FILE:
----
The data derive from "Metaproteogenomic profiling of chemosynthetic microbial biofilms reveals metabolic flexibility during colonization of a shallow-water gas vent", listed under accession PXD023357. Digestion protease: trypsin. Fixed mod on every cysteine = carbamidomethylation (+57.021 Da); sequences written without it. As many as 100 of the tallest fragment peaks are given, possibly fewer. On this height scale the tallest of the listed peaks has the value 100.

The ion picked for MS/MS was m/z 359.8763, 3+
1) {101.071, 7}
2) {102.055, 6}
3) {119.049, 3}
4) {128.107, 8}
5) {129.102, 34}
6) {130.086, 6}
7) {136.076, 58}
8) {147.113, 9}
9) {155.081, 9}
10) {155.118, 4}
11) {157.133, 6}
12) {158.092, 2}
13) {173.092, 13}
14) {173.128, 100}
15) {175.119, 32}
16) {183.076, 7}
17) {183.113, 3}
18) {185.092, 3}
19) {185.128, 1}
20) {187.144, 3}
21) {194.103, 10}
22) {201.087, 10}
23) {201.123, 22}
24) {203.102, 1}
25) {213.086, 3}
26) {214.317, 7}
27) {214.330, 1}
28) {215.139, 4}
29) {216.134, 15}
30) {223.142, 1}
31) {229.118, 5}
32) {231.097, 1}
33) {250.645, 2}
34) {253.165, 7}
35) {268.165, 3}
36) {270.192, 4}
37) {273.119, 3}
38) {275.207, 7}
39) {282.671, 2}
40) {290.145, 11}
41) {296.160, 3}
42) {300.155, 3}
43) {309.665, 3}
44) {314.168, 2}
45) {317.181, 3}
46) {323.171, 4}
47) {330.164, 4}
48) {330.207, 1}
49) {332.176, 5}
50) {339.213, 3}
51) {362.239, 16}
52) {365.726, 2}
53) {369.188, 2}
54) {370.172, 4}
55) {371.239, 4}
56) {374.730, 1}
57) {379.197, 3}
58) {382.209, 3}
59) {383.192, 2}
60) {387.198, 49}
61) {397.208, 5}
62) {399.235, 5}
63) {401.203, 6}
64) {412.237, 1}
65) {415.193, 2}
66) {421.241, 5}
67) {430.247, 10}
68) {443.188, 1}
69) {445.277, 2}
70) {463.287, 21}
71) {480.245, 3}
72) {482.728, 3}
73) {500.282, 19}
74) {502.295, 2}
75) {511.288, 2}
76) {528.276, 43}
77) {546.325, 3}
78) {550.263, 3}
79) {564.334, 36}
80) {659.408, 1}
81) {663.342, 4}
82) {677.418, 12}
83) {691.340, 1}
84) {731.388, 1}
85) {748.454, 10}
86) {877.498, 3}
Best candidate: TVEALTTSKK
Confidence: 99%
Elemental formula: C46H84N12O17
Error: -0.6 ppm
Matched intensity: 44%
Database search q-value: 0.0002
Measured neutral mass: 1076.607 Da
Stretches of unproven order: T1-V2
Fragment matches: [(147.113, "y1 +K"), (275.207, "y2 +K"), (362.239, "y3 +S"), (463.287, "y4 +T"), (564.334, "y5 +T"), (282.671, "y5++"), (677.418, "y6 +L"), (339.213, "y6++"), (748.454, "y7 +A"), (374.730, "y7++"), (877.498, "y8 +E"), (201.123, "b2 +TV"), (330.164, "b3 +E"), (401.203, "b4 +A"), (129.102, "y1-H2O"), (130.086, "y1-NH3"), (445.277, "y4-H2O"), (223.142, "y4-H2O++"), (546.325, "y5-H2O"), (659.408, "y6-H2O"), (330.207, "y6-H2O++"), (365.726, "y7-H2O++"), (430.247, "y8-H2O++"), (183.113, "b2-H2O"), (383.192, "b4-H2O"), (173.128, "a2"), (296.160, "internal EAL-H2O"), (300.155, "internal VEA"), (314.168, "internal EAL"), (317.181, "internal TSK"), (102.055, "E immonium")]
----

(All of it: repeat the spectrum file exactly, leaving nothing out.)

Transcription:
The data derive from "Metaproteogenomic profiling of chemosynthetic microbial biofilms reveals metabolic flexibility during colonization of a shallow-water gas vent", listed under accession PXD023357. Digestion protease: trypsin. Fixed mod on every cysteine = carbamidomethylation (+57.021 Da); sequences written without it. As many as 100 of the tallest fragment peaks are given, possibly fewer. On this height scale the tallest of the listed peaks has the value 100.

The ion picked for MS/MS was m/z 359.8763, 3+
1) {101.071, 7}
2) {102.055, 6}
3) {119.049, 3}
4) {128.107, 8}
5) {129.102, 34}
6) {130.086, 6}
7) {136.076, 58}
8) {147.113, 9}
9) {155.081, 9}
10) {155.118, 4}
11) {157.133, 6}
12) {158.092, 2}
13) {173.092, 13}
14) {173.128, 100}
15) {175.119, 32}
16) {183.076, 7}
17) {183.113, 3}
18) {185.092, 3}
19) {185.128, 1}
20) {187.144, 3}
21) {194.103, 10}
22) {201.087, 10}
23) {201.123, 22}
24) {203.102, 1}
25) {213.086, 3}
26) {214.317, 7}
27) {214.330, 1}
28) {215.139, 4}
29) {216.134, 15}
30) {223.142, 1}
31) {229.118, 5}
32) {231.097, 1}
33) {250.645, 2}
34) {253.165, 7}
35) {268.165, 3}
36) {270.192, 4}
37) {273.119, 3}
38) {275.207, 7}
39) {282.671, 2}
40) {290.145, 11}
41) {296.160, 3}
42) {300.155, 3}
43) {309.665, 3}
44) {314.168, 2}
45) {317.181, 3}
46) {323.171, 4}
47) {330.164, 4}
48) {330.207, 1}
49) {332.176, 5}
50) {339.213, 3}
51) {362.239, 16}
52) {365.726, 2}
53) {369.188, 2}
54) {370.172, 4}
55) {371.239, 4}
56) {374.730, 1}
57) {379.197, 3}
58) {382.209, 3}
59) {383.192, 2}
60) {387.198, 49}
61) {397.208, 5}
62) {399.235, 5}
63) {401.203, 6}
64) {412.237, 1}
65) {415.193, 2}
66) {421.241, 5}
67) {430.247, 10}
68) {443.188, 1}
69) {445.277, 2}
70) {463.287, 21}
71) {480.245, 3}
72) {482.728, 3}
73) {500.282, 19}
74) {502.295, 2}
75) {511.288, 2}
76) {528.276, 43}
77) {546.325, 3}
78) {550.263, 3}
79) {564.334, 36}
80) {659.408, 1}
81) {663.342, 4}
82) {677.418, 12}
83) {691.340, 1}
84) {731.388, 1}
85) {748.454, 10}
86) {877.498, 3}
Best candidate: TVEALTTSKK
Confidence: 99%
Elemental formula: C46H84N12O17
Error: -0.6 ppm
Matched intensity: 44%
Database search q-value: 0.0002
Measured neutral mass: 1076.607 Da
Stretches of unproven order: T1-V2
Fragment matches: [(147.113, "y1 +K"), (275.207, "y2 +K"), (362.239, "y3 +S"), (463.287, "y4 +T"), (564.334, "y5 +T"), (282.671, "y5++"), (677.418, "y6 +L"), (339.213, "y6++"), (748.454, "y7 +A"), (374.730, "y7++"), (877.498, "y8 +E"), (201.123, "b2 +TV"), (330.164, "b3 +E"), (401.203, "b4 +A"), (129.102, "y1-H2O"), (130.086, "y1-NH3"), (445.277, "y4-H2O"), (223.142, "y4-H2O++"), (546.325, "y5-H2O"), (659.408, "y6-H2O"), (330.207, "y6-H2O++"), (365.726, "y7-H2O++"), (430.247, "y8-H2O++"), (183.113, "b2-H2O"), (383.192, "b4-H2O"), (173.128, "a2"), (296.160, "internal EAL-H2O"), (300.155, "internal VEA"), (314.168, "internal EAL"), (317.181, "internal TSK"), (102.055, "E immonium")]